6. Powerful Mac Utilities
The Mac and OS X is a powerful and easy to use system that comes with many useful applications and utilities that are installed by default and are surprisingly useful in helping you with your LaTeX document.
Some people have used Mac and OS X for years without ever knowing about or venturing into its Unix core. The OS X graphical interface – Aqua – does an excellent job of hiding this Unix base but it can be easily accessed through the Terminal application. Terminal is a fully featured and customisable console (or terminal) into the Unix world underneath Aqua and can do everything a terminal on a Linux or BSD system can.
The Unix under layer also means that a huge number of commands and applications that are in a base Linux system are also present by default in OS X. You might just be surprised at what is installed by default in OS X. Additionally, many classic Linux command-line programs are also available for OS X, meaning you don’t have to leave Emacs or Vi behind because they are also available on the Mac.
With the Mac system and OS X, you have the ease-of-use of the Aqua graphical front end and for those who like to spend time working on the command line, all the programs and utilities you might need are either installed for you, or are available for the Mac for you to download.
On the surface, Preview just displays files. They can be images in JPEG, GIF, PNG or any other common format and Preview is also the default viewer for EPS and PDF files. However, looking just a little deeper, you notice that Preview has the ability to take either a whole file (or image) or a custom selection and save it in all manner of file formats. The most useful one of which (for your LaTeX document) is the PDF.
This means Preview can be used as a PDF converter, taking your photos and figures and converting them to PDF for inclusion in your LaTeX document. You can either use the “Print” or “Save As” menu option (on the “File” menu) to convert to PDF. If you need just a particular a part of an image, then just drag a selection with the mouse and copy it, then you can select the “New from Clipboard” option that appears in the “File” menu to create a new Preview window with your selection, this can then be saved to PDF.
Grab is a simple screenshot utility that can take screenshots of a window, selection or the whole desktop. It also includes a timer, allowing you to set up your screenshot. You can use it to take screenshots of a workflow or process or to record a state of a computation or result.
Grapher is a surprisingly powerful graphing calculator that is a very unusual, but very welcome inclusion in the OS X install. Grapher can produce 2D and stunning 3D graphs with fully customisable axes, frames, backgrounds and mesh colours and resolution. Mesh transparency is also possible and the final graph can be exported to PDF.
Sets of equations to plot can be defined and as long as there is an “x” and “y” (and “z” for 3D), all other parameters can be symbolic as long as they are defined somewhere. For example, an equation you want to plot can contain several parameters that are actually equations themselves whose parameters are further sub equations. This is fine as long as the value for the “primitive” parameters are defined.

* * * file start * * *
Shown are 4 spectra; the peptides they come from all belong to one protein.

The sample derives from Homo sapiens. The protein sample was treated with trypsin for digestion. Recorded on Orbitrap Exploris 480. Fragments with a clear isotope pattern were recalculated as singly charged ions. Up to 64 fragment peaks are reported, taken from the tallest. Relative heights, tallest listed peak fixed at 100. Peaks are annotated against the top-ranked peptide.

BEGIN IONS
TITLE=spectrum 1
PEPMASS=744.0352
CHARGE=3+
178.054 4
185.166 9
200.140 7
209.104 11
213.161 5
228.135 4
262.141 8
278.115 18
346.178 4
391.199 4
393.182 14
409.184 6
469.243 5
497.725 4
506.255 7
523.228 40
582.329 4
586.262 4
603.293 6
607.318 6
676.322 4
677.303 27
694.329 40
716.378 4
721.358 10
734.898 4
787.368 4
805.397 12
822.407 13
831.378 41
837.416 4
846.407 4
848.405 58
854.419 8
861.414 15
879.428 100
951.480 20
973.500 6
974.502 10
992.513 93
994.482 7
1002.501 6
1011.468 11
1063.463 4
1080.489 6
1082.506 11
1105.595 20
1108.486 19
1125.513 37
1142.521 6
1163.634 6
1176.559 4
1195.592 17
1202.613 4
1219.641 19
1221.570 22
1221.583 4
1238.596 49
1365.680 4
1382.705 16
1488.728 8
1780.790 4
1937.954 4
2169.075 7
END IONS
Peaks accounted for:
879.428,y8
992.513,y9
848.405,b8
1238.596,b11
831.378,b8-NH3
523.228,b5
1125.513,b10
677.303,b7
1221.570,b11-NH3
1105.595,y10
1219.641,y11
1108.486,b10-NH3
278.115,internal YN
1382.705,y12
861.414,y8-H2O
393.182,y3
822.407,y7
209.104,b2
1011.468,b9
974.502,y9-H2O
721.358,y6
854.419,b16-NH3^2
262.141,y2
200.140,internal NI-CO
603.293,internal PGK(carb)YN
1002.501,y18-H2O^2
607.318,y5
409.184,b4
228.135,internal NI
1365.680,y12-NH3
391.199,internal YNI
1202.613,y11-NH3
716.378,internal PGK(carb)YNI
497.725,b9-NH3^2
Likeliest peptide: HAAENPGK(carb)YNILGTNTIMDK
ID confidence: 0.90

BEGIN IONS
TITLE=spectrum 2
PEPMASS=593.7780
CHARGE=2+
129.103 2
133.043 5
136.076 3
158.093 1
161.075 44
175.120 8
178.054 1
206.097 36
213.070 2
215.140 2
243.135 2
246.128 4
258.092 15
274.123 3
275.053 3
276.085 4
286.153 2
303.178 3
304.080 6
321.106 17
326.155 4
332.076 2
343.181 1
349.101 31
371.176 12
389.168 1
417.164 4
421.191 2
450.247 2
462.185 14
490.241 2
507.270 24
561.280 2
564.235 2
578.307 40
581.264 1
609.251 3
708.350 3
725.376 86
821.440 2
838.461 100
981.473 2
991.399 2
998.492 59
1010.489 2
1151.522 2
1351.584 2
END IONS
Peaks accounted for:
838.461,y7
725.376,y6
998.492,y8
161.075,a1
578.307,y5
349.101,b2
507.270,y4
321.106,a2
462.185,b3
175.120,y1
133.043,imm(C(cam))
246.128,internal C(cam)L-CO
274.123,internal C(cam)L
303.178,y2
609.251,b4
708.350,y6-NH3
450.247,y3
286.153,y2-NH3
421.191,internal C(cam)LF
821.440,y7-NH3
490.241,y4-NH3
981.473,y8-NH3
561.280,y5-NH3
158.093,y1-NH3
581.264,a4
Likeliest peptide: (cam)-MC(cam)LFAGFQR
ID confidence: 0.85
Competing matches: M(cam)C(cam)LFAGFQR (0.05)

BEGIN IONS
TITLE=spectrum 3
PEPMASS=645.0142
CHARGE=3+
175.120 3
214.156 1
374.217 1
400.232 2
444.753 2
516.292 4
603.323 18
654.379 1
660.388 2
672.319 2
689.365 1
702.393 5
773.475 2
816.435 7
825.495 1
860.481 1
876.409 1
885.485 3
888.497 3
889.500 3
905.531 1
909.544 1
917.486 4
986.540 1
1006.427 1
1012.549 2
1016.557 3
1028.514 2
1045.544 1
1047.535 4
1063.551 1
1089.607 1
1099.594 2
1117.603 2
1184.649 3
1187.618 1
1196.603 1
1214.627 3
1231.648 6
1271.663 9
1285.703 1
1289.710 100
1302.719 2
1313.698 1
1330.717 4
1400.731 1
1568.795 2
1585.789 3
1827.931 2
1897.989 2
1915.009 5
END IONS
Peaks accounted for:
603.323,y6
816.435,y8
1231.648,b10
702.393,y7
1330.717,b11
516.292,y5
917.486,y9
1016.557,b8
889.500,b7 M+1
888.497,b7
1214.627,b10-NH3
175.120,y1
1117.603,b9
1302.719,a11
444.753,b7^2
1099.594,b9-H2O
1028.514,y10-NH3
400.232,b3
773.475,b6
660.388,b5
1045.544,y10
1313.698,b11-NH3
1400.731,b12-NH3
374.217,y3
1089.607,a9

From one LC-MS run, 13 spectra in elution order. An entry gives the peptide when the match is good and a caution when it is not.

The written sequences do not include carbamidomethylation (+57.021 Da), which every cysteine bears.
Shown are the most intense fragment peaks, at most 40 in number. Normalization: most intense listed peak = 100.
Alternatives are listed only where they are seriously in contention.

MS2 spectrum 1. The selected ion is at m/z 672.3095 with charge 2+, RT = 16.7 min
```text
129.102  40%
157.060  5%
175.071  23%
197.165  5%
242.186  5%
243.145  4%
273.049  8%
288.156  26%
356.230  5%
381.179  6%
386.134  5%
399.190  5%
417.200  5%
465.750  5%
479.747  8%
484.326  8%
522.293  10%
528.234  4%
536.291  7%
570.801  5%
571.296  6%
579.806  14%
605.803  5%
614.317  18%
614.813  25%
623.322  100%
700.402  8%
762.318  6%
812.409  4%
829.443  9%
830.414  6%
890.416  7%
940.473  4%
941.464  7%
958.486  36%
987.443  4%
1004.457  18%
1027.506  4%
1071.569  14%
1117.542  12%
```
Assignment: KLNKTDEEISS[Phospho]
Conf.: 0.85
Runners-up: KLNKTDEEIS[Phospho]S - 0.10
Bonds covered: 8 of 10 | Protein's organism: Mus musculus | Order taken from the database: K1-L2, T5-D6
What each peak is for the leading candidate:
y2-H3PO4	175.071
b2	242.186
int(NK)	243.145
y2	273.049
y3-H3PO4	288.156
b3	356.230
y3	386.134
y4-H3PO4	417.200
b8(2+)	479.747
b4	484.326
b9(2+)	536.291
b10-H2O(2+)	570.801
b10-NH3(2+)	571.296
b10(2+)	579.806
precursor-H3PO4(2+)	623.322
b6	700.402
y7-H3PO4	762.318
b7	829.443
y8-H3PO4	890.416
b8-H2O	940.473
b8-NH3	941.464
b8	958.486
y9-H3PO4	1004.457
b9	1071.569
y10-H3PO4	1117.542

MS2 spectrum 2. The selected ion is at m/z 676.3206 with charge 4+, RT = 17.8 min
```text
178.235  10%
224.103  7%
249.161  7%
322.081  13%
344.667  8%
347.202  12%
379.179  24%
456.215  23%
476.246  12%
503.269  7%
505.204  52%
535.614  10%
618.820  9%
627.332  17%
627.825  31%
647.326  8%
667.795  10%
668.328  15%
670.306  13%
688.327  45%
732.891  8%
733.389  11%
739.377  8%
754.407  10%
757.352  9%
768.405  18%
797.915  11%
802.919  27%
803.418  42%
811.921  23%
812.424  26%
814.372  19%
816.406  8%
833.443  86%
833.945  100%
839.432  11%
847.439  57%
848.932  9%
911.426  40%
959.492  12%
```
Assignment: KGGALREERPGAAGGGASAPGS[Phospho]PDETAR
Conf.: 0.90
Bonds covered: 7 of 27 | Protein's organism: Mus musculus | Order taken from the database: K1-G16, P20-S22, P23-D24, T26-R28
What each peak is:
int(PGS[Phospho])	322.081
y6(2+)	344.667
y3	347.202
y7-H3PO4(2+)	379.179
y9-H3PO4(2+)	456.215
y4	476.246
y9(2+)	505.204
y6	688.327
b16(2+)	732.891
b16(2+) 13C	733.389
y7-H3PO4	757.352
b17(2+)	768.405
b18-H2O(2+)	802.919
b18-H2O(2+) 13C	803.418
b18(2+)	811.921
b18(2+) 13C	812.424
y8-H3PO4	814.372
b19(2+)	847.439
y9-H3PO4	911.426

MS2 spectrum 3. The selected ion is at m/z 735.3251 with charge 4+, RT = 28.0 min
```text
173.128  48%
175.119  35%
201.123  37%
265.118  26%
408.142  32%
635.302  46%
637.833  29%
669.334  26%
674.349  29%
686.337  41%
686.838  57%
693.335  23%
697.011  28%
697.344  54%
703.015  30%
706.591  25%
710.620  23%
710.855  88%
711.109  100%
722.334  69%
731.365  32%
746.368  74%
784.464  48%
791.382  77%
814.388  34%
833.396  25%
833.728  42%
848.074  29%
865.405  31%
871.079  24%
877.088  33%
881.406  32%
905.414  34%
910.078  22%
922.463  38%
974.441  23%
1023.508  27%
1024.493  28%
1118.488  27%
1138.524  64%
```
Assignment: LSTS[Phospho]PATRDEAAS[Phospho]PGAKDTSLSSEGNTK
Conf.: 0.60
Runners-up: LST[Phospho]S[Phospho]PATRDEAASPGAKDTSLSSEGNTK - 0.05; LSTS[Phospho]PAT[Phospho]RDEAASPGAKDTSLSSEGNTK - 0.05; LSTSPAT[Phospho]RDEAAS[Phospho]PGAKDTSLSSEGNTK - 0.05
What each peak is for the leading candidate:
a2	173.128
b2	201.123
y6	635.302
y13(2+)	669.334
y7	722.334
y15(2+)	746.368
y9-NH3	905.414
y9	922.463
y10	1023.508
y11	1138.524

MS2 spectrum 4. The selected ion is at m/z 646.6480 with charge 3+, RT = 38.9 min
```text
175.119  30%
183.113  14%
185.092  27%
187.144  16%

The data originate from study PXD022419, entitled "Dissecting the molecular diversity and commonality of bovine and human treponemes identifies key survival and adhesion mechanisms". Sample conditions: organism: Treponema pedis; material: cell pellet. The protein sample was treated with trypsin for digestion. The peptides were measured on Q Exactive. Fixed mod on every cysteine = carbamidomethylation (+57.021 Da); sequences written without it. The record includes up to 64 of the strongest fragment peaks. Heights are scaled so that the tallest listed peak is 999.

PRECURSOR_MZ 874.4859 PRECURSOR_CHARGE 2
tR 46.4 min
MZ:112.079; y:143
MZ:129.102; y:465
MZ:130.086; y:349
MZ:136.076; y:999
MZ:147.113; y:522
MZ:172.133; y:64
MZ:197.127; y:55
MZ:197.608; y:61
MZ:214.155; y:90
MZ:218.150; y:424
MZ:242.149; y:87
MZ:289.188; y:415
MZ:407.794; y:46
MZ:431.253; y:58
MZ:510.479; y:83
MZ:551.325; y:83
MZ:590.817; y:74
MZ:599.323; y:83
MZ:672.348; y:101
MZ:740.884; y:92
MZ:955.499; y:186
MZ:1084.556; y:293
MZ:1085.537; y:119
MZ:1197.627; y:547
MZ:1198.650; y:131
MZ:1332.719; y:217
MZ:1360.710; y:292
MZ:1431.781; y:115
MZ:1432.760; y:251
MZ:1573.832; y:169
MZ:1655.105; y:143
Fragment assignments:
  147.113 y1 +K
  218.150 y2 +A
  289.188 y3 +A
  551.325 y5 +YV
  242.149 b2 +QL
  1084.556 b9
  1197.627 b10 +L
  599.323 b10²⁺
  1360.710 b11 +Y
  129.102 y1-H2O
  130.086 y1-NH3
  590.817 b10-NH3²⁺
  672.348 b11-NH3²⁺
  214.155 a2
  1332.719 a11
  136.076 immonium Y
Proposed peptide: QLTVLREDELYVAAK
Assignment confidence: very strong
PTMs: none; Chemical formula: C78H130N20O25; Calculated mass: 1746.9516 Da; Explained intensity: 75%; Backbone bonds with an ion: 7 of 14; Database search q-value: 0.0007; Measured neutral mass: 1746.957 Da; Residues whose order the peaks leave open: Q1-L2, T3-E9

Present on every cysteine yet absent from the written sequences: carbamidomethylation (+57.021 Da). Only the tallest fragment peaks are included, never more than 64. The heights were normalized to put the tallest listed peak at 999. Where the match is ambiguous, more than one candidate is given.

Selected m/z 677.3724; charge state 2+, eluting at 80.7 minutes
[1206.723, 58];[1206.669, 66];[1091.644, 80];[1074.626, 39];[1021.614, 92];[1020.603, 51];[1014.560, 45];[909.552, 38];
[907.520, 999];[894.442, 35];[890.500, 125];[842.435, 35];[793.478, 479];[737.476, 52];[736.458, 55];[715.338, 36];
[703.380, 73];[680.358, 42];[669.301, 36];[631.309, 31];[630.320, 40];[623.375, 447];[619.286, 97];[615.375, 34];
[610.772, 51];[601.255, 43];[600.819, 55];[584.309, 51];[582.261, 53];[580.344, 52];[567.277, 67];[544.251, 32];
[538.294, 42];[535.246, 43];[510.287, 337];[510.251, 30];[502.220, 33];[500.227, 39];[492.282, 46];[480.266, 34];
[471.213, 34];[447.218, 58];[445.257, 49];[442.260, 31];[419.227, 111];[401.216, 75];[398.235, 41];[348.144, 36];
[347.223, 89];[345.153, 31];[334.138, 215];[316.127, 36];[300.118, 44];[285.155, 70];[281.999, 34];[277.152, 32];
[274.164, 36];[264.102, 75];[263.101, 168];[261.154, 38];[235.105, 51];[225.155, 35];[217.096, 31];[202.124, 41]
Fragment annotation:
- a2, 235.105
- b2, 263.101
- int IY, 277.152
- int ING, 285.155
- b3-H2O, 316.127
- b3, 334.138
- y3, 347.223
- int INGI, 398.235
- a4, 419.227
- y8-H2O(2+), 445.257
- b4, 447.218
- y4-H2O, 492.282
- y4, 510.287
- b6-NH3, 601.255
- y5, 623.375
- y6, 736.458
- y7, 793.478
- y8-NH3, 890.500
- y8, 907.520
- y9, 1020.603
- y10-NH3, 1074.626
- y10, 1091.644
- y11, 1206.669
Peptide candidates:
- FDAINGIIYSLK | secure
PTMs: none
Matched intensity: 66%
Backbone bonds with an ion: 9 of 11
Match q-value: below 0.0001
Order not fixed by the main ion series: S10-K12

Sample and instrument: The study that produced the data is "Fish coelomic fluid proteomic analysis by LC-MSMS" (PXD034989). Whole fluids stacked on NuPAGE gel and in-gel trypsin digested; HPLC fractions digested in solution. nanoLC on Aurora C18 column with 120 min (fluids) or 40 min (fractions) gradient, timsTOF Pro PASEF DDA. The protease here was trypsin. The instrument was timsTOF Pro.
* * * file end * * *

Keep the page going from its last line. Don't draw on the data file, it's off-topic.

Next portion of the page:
Grapher is an excellent tool for 2D and 3D graphs where you have the base parameters and equations and can save a huge amount of time wrestling for inferior results with Microsoft Excel.
Automator is essentially, graphical scripting. It is used to “automate” repetitive tasks such as batch-renaming files, file or graphic conversions, filtering, sorting and filing and much more. It works by linking together a series of basic tasks (such as “get files”, “move files”, “rename files”) into a chain. The results from one task (eg. get all graphics files from this folder) flow into the next (eg. convert these graphics to PDF) and continue along the chain to the end.
There are some limitations in that the chain is pretty much linear, there are no conditional branches or loops however, Automator allows shell and Apple scripting (literally from the Terminal) to be a link in the workflow chain and this increases the usefulness and power of Automator hugely.
Automator may not be used often but can save a huge amount of time by making boring, repetitive tasks automatic.
Spotlight is the search engine for OS X. It keeps a central index of the files (and their contents if possible) on your Mac and when you use Spotlight, it searches this index for the results. This means that results are returned very quickly as the search isn’t physically having to go through every single file and its contents on the hard disk but is only looking through an index.
Every time a file is saved to disk, Spotlight updates its index entry, meaning the index is kept up-to-date and you can search right away without having to wait for the index to fully update itself.
In the end, Spotlight is fast, accurate and incredibly useful. Not only can you search for a file name, but if you can’t remember what it was called, then you can search for the content inside the file (such as words or metadata). It will quickly turn out to be yet another one of those things you just can’t live without.